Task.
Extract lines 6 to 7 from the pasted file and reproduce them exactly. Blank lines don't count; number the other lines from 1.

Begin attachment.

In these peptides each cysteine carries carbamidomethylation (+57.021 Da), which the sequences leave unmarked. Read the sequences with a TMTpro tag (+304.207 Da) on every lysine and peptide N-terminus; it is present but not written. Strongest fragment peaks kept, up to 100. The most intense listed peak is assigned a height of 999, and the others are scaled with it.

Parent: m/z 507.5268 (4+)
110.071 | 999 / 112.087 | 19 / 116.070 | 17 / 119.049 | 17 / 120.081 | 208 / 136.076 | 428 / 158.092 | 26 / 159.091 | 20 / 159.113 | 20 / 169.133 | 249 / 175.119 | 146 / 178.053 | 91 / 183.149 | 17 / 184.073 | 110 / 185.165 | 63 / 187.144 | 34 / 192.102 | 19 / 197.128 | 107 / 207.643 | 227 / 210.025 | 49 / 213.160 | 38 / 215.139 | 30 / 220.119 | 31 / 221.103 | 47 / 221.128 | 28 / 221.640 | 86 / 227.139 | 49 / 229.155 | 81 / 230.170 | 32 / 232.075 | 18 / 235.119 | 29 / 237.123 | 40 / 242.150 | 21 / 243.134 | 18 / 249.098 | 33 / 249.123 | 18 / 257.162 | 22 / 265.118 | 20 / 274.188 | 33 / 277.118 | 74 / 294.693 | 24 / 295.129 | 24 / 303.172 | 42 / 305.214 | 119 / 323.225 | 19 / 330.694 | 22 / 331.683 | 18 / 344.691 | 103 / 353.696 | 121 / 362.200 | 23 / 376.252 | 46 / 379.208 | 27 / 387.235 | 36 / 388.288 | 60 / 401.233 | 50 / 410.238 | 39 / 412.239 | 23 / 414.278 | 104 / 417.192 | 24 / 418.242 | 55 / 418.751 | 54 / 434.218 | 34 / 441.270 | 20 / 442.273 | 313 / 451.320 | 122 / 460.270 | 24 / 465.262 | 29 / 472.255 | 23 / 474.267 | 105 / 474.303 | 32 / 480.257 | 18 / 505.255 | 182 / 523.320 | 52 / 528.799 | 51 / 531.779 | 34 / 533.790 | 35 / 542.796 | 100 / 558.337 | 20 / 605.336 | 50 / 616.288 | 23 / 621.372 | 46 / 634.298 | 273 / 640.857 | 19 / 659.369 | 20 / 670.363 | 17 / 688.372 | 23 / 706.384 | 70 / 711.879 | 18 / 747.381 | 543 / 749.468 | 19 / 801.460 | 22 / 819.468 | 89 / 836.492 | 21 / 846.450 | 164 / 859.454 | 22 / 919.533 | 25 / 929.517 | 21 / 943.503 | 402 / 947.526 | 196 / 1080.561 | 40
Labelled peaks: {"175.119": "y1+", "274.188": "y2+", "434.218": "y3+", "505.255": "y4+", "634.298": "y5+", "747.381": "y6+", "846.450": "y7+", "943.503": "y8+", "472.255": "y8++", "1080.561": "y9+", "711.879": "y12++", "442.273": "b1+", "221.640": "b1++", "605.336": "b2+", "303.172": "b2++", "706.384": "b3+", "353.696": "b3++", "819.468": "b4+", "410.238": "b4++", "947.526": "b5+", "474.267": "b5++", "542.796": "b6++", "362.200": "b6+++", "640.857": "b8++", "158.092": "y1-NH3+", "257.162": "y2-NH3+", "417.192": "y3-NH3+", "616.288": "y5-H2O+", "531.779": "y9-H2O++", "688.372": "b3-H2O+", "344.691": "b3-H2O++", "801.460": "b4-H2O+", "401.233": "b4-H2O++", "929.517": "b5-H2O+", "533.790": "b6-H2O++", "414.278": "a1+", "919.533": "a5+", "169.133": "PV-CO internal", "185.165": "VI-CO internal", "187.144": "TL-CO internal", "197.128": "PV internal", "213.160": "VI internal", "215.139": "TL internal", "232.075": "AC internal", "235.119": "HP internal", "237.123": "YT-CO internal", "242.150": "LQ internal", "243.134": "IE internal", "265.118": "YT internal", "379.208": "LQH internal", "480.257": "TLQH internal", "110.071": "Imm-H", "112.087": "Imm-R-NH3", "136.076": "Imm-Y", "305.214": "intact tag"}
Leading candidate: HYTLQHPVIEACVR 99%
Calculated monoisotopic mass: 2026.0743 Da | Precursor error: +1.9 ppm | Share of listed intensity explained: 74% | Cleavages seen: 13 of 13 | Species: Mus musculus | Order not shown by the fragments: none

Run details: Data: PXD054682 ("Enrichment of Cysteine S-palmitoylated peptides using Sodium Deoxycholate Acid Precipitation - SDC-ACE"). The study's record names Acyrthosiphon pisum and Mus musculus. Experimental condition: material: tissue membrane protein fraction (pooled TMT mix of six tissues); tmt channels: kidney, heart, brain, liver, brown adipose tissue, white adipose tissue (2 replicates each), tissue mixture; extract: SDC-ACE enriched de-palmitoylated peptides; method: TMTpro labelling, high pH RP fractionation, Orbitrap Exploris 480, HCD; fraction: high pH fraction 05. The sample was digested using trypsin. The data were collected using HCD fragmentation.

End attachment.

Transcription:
Calculated monoisotopic mass: 2026.0743 Da | Precursor error: +1.9 ppm | Share of listed intensity explained: 74% | Cleavages seen: 13 of 13 | Species: Mus musculus | Order not shown by the fragments: none

Run details: Data: PXD054682 ("Enrichment of Cysteine S-palmitoylated peptides using Sodium Deoxycholate Acid Precipitation - SDC-ACE"). The study's record names Acyrthosiphon pisum and Mus musculus. Experimental condition: material: tissue membrane protein fraction (pooled TMT mix of six tissues); tmt channels: kidney, heart, brain, liver, brown adipose tissue, white adipose tissue (2 replicates each), tissue mixture; extract: SDC-ACE enriched de-palmitoylated peptides; method: TMTpro labelling, high pH RP fractionation, Orbitrap Exploris 480, HCD; fraction: high pH fraction 05. The sample was digested using trypsin. The data were collected using HCD fragmentation.